While we're all equally human, I guess some people feel the need to recalibrate their behaviors to given situations with different types [I use the term ''types'' loosely, here] of people. Generally, I think the effort to try to accommodate/understand on a basic human level is there, for the most part.. if that makes sense.
Yeah, it's interesting. It's startling when I understand someone more by how they say things than what is said, bypassing language barriers. However, it's also startling to see a person maimed by autism or some other sort of debilitation when I'm suddenly forced to see our common trait; we're just trying to get by. It's even more humbling than watching a fully functioning bacteria move or a wild animal operate on pure instinct.
Of course many people re-calibrate their behaviors for social or otherwise practical reasons, but re-calibration follows from weirdness, and "weirdness" follows from ignorance in every case. It leads me to believe that people believe they are individualized when they are not. Not that we ought to conform for our similarities, but maybe that we can entertain the thought of being so self-aware that we can function according to the individual and the group, as John Nash was depicted saying in A Beautiful Mind in reference to The Nash Equilibrium.
A man builds. A parasite asks 'Where is my share?'
A man creates. A parasite says, 'What will the neighbors think?'
A man invents. A parasite says, 'Watch out, or you might tread on the toes of God... '
Mildly annoyed. They should have been aborted. I don't think they look funny.
First, there was no chance or a medical technology existed for the expecting mothers( especially 30 yrs ago) to know that are pergnant with someone with DS,... Also, can you honestly say that we have the right to do that??
If the answer is Yes, what if there was a technology that would enable the expecting parents to know whether or not they were having a child who will grow up to be a narcassitst,... would you then say they should also abort their child????
BTW I am in no ways equatting people with DS with narcassists since they are lovely and kind..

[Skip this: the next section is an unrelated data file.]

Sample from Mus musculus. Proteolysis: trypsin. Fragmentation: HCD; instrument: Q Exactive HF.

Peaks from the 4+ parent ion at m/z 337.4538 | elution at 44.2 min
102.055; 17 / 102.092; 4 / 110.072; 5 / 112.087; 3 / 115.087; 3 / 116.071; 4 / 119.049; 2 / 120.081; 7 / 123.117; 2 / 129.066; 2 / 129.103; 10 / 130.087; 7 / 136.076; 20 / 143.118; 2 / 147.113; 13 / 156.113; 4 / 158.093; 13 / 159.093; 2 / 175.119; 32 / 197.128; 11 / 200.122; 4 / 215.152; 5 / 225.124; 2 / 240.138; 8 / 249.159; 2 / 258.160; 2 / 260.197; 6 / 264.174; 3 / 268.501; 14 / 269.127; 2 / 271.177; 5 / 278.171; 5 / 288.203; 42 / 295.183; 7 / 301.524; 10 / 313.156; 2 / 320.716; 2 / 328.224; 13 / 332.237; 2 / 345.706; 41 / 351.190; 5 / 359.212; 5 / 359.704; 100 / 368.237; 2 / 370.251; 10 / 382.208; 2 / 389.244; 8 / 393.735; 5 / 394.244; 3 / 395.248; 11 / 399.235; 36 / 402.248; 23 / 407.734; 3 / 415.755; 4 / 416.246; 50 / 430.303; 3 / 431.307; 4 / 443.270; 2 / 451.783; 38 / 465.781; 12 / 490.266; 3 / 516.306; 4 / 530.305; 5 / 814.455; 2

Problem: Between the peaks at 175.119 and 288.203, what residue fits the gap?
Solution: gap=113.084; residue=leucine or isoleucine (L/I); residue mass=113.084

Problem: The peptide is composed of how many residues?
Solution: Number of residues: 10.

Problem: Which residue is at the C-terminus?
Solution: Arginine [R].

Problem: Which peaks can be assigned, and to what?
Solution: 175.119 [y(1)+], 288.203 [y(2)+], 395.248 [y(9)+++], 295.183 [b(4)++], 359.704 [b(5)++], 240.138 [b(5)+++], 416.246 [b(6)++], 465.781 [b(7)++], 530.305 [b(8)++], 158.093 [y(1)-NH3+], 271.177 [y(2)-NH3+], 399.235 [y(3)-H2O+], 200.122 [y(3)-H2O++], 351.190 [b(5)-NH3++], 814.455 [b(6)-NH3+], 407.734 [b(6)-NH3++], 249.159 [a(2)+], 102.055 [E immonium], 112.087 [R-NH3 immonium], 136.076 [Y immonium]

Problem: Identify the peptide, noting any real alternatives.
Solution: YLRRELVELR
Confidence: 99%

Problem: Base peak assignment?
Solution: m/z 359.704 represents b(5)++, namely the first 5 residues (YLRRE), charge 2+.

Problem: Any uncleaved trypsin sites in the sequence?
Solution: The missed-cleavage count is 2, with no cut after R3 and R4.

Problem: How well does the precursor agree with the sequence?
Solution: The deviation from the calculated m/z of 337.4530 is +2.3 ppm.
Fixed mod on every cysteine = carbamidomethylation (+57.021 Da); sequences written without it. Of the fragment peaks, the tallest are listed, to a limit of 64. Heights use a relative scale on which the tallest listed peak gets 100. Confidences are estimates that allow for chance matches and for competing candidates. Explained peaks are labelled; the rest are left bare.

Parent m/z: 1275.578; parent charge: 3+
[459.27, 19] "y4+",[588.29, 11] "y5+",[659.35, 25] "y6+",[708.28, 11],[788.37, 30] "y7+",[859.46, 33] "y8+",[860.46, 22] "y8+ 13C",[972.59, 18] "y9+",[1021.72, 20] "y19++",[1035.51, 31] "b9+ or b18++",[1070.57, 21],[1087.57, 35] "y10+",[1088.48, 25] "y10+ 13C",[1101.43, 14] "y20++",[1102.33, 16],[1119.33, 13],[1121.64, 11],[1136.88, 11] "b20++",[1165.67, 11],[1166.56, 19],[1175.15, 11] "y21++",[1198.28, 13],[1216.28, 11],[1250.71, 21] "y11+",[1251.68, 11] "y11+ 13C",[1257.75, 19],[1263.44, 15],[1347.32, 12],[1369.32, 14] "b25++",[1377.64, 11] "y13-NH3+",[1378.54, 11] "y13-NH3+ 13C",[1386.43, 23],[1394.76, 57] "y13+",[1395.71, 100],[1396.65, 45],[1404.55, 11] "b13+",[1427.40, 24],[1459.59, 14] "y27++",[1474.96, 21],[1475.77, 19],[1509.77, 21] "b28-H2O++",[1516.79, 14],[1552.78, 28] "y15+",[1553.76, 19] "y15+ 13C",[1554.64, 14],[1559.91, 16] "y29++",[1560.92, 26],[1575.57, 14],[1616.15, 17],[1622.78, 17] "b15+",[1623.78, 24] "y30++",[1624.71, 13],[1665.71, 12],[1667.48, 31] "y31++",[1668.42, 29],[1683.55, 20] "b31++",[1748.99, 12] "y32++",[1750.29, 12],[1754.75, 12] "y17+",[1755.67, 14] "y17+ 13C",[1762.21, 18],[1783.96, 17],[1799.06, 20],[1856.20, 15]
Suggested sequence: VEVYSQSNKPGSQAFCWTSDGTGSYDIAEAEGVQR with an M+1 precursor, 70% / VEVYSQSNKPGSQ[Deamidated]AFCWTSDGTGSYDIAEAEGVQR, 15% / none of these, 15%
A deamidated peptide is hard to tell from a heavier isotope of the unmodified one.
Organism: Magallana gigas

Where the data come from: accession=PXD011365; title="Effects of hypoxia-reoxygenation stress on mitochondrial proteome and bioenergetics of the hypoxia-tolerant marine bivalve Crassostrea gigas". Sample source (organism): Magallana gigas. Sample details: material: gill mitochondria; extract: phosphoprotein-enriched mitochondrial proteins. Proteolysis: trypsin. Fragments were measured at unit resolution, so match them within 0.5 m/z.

Yes. This. Put better than I would have done. I'd never dream of staring or mocking - what a horrible way to behave. People are people, they deserve my respect and my decency. But even though I believe this, I still often feel deeply uncomfortable around people with serious mental handicaps, in a way that I don't around any other group I can think of. I always have done, since I was a kid. I just find it really difficult for some reason. Something deep-seated - it feels as though it's instinctive or primal. I don't know why. It's irrational and unfair, and I really hate that I react this way because I think it's awful. But taking care not to show it doesn't seem to have any effect on the inner reaction. I wish I knew how to change that.
As I said, i believe some of our discomfort with regard to being around people with DS stems from a sense of unfamiliarity. In many ways people with DS have the same mannerism and mood changes that we do. In fact, sometimes i find talking to my sister (who was born wit DS) even more comforting, not just bc she does not judge or gives a lecture,... but also she has a gift to easily detect the moods of people around her ;hence she would react accordignly. For instance, when I am sad or havng a bad day, by making sure my environment is peaceful , ( telling others normal family members to to shut up ,she provides the much needed comfort for me ( INFJ). Also, she ( as many of them do) has a great ( dry) sense of humor which she uses in appropriate occasions.. I can not say that about all "normal" friends and relatives..
Redherring wrote: ... despite all my parent's efforts to the contrary and although I could and probably would (about the role of intellect in people's lifes, what makes us human, subjective and objective aspects of quality of life, my own subjective values, the pros and cons of those standards, what I would do if I had a child with a mental disability, what I would do and how guilty I would feel if it turned out I couldn't emotionally connect to them enough because of the lacking mental connection, etc.) So yes, they can trigger uncomfortable thoughts and feelings.
So can you make a mental connection with an intelligent person who despite his/her intelligence chooses to be lazy coach potato with no dreams, aspriation and motivation, using parents' money and others' to survive, ...while intellectualizing and rationalizing his laziness... ?? love to hear your response.